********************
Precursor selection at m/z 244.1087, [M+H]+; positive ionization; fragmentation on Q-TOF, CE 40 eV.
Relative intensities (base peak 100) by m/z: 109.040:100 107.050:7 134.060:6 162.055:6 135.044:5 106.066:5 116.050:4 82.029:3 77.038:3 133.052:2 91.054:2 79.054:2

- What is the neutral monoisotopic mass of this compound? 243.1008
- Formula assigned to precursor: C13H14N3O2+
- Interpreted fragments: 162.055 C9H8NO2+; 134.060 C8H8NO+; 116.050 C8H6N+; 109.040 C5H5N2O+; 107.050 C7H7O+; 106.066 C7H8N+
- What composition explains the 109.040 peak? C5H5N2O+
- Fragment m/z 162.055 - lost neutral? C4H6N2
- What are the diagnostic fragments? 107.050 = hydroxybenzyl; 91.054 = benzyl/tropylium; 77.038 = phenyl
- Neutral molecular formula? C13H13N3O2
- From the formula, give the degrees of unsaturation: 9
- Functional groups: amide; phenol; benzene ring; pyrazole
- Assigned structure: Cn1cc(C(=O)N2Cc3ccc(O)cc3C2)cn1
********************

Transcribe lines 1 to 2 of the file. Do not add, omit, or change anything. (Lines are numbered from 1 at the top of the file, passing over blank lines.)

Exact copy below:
Precursor selection at m/z 244.1087, [M+H]+; positive ionization; fragmentation on Q-TOF, CE 40 eV.
Relative intensities (base peak 100) by m/z: 109.040:100 107.050:7 134.060:6 162.055:6 135.044:5 106.066:5 116.050:4 82.029:3 77.038:3 133.052:2 91.054:2 79.054:2